Another major problem with manifold hydrogen generator units is catalyst deactivation whereby the surface of the catalyst becomes oxidized and inoperative to generate hydrogen until it is rendered active, i.e., reactivated, by removal of the oxidation. Prior techniques for reactivating the deactivated catalyst include replacing the catalyst, e.g., U.S. Pat. No. 2,295,209 and 3,653,364; or physically removing the oxidation by brushing or other physician contact or agitation as in U.S. Pat. No. 4,256,060. It is also known, e.g., U.S. Pat. No. 4,547,356, to use hydrogen as a reducing agent to remove the oxygen from the catalyst surface and thereby regenerate or reactivate the catalyst.

In general, prior hydrogen generation units have been used to generate on-board fuel for engines, but there is a need to generate larger quantities of hydrogen more efficiently and to more effectively inject the hydrogen into the combustion chamber of the engine.

Accordingly, it is an object of this invention to provide a new and improved method of and apparatus for generating and injecting hydrogen in an engine.

It is another object of this invention to provide a new and improved method of and apparatus for generating hydrogen from water, or steam, or moist air, or hydrogen and steam, on-board a vehicle.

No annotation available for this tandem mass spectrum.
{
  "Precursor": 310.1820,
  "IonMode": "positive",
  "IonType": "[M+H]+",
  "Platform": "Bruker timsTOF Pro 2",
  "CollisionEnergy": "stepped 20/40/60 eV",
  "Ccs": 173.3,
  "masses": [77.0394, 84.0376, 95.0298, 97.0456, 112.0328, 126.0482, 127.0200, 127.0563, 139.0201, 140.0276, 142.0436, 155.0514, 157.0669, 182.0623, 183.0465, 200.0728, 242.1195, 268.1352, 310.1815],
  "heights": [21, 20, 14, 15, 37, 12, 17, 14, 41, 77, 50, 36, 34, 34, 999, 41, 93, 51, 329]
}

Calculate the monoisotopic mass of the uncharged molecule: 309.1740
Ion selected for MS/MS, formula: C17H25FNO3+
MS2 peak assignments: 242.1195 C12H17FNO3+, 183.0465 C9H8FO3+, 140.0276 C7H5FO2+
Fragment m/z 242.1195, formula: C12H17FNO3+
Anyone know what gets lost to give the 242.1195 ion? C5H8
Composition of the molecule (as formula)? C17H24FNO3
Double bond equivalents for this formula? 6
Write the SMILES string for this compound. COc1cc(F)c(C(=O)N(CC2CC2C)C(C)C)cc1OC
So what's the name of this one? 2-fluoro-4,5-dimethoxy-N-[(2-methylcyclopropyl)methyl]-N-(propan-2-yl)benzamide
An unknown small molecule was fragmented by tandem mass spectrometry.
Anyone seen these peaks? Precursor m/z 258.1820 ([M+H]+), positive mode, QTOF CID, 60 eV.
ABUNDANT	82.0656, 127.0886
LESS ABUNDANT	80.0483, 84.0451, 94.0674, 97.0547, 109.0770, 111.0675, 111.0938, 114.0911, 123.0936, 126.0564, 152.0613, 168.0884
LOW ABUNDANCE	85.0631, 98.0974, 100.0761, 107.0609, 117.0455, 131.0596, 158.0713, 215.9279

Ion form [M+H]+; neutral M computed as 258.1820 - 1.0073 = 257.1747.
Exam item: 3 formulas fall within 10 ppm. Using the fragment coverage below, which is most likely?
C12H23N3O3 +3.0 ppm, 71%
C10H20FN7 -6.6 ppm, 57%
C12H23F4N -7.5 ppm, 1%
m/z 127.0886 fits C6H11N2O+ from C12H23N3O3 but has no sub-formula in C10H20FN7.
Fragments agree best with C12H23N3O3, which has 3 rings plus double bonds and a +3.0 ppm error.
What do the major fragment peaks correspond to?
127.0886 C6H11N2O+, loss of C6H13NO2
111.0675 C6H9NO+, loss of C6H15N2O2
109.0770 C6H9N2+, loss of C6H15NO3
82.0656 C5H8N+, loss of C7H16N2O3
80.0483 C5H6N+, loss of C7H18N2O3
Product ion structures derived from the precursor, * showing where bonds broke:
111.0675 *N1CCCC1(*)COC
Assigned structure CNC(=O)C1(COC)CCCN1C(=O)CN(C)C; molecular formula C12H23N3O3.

It is another object of this invention to provide a new and improved method of and apparatus for generating and simultaneously injecting hydrogen fuel directly into the combustion chamber of an engine.

It is another object of the present invention to provide a new and improved method of and apparatus for generating and injecting hydrogen into the combustion chamber of an engine involving a catalytic process in which deactivated catalyst is reactivated by the combustion process in the combustion chamber.

It is another object of the present invention to provide a new and improved method of and apparatus for generating hydrogen on-board a vehicle powered by an engine comprising an injector having a chamber which communicates with the compression chamber and including a catalyst from which hydrogen is generated.

SUMMARY OF THE INVENTION